Linux - Group (Gid)


Every user who has access to a Linux system needs a login and a password. Each user must belong to a primary group and for security or access purposes can belong to several secondary groups.

The easiest way to manage users and groups is through the graphical application, User Manager (redhat-config-users). The following command line tools can also be used to manage groups:

  • groupadd, groupmod, and groupdel — Industry-standard methods of adding, deleting, and modifying user groups.
  • gpasswd — Industry-standard method of administering the /etc/group file.
  • pwck, grpck — Tools for the verification of the password, group, and associated shadow files.

How to

Create a new group

groupadd mygroup


Add a group to a user

usermod -a -G groupName userName


  • a stands for append
  • -G stands for supplementary group (not the primary group)

Get the groups of a user

groups oracle
oracle : oracle davfs2

The user oracle has two groups: oracle and davfs2


id -Gn userName

Get your groups

oracle davfs2

Delete a group

[[email protected] /]# /usr/sbin/groupdel oinstall
groupdel: cannot remove user's primary group.

Get Group information (secondary group)

Group information is stored in /etc/group. This file can be directly edited.

Format of the file is:

  • Group name
  • Group password (hardly ever used)
  • Group ID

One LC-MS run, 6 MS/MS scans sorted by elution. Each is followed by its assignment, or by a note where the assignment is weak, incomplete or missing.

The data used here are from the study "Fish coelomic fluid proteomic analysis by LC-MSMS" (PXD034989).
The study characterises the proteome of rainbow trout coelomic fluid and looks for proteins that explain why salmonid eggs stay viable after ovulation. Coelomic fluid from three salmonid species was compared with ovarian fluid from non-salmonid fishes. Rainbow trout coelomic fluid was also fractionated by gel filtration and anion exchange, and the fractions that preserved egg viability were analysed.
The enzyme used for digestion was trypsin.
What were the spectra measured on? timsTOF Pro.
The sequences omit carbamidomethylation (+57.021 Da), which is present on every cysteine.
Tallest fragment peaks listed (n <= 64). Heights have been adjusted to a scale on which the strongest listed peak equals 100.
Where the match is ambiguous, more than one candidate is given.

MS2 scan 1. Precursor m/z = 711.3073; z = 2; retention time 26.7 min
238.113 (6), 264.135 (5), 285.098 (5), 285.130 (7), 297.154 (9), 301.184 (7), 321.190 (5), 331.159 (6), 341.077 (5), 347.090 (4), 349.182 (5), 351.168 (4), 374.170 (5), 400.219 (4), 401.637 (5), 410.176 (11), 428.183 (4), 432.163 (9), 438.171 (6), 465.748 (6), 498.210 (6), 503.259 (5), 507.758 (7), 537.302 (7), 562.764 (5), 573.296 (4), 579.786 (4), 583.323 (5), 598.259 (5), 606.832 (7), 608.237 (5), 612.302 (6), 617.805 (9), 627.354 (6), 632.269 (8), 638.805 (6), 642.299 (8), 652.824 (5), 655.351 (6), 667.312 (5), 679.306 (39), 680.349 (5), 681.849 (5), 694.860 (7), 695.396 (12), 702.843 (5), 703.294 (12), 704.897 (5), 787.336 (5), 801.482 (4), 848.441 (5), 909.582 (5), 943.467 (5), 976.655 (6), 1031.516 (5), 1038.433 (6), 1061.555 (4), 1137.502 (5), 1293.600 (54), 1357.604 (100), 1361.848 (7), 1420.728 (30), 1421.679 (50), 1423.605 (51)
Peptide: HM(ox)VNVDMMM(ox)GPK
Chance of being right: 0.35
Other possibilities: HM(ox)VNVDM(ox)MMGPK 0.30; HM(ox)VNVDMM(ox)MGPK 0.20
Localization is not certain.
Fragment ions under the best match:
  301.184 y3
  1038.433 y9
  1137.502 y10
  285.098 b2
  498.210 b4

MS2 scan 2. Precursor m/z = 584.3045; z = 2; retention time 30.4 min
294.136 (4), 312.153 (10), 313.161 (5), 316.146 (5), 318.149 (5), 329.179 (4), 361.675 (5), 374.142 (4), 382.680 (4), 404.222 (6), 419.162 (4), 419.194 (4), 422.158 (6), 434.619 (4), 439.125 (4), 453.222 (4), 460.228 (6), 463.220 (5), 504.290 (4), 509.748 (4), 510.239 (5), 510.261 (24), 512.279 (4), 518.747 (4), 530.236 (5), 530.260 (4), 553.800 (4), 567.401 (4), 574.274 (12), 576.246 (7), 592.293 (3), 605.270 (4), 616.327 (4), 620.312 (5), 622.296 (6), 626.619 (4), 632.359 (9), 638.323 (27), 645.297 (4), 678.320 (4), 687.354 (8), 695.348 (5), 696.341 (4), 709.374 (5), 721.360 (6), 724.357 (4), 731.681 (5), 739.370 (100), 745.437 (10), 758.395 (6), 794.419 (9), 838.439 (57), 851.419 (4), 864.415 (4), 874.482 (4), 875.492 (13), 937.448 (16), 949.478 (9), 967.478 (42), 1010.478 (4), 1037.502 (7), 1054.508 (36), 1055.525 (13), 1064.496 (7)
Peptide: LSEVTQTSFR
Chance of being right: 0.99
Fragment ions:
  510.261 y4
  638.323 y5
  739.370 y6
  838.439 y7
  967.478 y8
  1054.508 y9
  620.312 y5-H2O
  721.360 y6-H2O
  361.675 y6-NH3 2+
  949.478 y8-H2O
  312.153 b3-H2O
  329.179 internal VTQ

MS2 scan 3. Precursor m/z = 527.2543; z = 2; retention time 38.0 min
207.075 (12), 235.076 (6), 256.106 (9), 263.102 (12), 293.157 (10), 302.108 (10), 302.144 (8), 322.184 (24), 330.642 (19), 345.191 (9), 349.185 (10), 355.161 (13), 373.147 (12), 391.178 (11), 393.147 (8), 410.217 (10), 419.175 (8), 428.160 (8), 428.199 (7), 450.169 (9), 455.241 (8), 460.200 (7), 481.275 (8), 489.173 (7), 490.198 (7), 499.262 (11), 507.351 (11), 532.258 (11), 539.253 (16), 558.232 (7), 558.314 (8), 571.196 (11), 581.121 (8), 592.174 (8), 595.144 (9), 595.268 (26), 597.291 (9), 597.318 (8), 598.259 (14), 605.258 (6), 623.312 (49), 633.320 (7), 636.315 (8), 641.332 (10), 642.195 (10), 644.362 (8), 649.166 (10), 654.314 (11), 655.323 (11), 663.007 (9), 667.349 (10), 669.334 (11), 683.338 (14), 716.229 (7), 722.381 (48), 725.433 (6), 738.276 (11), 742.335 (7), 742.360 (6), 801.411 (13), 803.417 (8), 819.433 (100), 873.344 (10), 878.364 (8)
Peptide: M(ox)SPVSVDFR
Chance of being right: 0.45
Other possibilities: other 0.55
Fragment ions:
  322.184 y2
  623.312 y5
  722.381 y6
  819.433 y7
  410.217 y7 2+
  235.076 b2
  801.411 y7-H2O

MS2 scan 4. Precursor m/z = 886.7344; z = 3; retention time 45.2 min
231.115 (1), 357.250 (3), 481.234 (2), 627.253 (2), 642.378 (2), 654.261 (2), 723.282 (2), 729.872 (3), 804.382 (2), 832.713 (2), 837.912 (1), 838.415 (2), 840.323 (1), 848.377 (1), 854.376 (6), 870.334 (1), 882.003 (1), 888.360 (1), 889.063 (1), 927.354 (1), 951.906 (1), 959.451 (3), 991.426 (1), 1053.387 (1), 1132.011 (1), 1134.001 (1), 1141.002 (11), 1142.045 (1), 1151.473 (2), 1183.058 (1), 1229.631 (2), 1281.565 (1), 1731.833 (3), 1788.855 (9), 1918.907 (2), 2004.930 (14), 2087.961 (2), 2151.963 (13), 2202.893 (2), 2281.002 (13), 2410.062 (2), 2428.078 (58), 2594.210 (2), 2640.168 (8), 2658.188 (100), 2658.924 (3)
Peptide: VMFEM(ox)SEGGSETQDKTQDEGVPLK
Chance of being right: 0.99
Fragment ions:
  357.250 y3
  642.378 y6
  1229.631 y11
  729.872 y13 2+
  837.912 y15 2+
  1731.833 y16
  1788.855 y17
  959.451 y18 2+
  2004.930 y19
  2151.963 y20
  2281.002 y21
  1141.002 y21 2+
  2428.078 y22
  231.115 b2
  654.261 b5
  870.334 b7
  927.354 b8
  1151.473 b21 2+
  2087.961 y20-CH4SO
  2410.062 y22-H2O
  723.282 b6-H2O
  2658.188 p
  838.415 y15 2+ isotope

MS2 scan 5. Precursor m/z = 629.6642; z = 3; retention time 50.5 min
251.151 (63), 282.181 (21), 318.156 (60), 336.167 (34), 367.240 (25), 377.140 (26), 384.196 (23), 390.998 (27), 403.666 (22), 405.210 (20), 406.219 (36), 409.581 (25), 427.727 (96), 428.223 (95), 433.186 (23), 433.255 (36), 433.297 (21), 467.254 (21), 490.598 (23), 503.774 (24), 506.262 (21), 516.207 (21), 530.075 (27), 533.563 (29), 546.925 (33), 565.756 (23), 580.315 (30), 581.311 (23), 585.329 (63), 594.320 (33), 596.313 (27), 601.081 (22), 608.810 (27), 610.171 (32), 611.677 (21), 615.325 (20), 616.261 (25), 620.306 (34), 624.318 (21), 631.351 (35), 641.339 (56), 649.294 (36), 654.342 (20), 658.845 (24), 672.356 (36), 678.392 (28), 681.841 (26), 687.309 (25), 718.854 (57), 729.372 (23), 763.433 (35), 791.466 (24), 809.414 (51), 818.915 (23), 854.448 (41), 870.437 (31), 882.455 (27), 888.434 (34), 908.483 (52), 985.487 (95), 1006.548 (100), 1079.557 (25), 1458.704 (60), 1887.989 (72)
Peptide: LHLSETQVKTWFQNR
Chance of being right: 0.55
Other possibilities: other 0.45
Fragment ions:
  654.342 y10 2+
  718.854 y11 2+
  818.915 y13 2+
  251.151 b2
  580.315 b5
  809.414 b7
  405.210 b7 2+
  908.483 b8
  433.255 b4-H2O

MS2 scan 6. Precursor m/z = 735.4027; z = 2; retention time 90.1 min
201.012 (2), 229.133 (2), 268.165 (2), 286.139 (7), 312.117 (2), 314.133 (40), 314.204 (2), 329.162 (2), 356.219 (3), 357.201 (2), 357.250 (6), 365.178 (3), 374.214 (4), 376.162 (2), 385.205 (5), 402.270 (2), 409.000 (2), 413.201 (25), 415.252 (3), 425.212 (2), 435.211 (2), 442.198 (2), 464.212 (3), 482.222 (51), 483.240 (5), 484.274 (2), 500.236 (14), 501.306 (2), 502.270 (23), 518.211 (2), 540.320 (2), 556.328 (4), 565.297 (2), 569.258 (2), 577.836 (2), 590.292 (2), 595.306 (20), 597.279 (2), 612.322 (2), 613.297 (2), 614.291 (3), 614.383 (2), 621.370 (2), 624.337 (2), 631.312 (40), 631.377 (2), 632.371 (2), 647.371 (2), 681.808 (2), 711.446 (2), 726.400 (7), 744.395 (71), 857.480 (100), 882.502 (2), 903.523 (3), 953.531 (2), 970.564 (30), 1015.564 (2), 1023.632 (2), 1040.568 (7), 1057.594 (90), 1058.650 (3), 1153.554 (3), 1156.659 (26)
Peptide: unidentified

• User names (separated by commas)

Each field is separated by a colon.

cat /etc/groups

Extra Information

User Private Groups

Red Hat Linux uses a user private group (UPG) scheme, which makes UNIX groups easier to manage.

A UPG is created whenever a new user is added to the system. A UPG has the same name as the user for which it was created and that user is the only member of the UPG.

UPGs makes it is safe to set default permissions for a newly created file or directory which allow both the user and that user's group to make modifications to the file or directory.

The setting which determines what permissions are applied to a newly created file or directory is called a umask and is configured in the /etc/bashrc file. Traditionally, on UNIX systems the umask is set to 022, which allows only the user who created the file or directory to make modifications. Under this scheme, all other users, including members of the creator's group are not allowed to make any modifications. However, under the UPG scheme, this “group protection” is not necessary since every user has their own private group.

Reference on UPG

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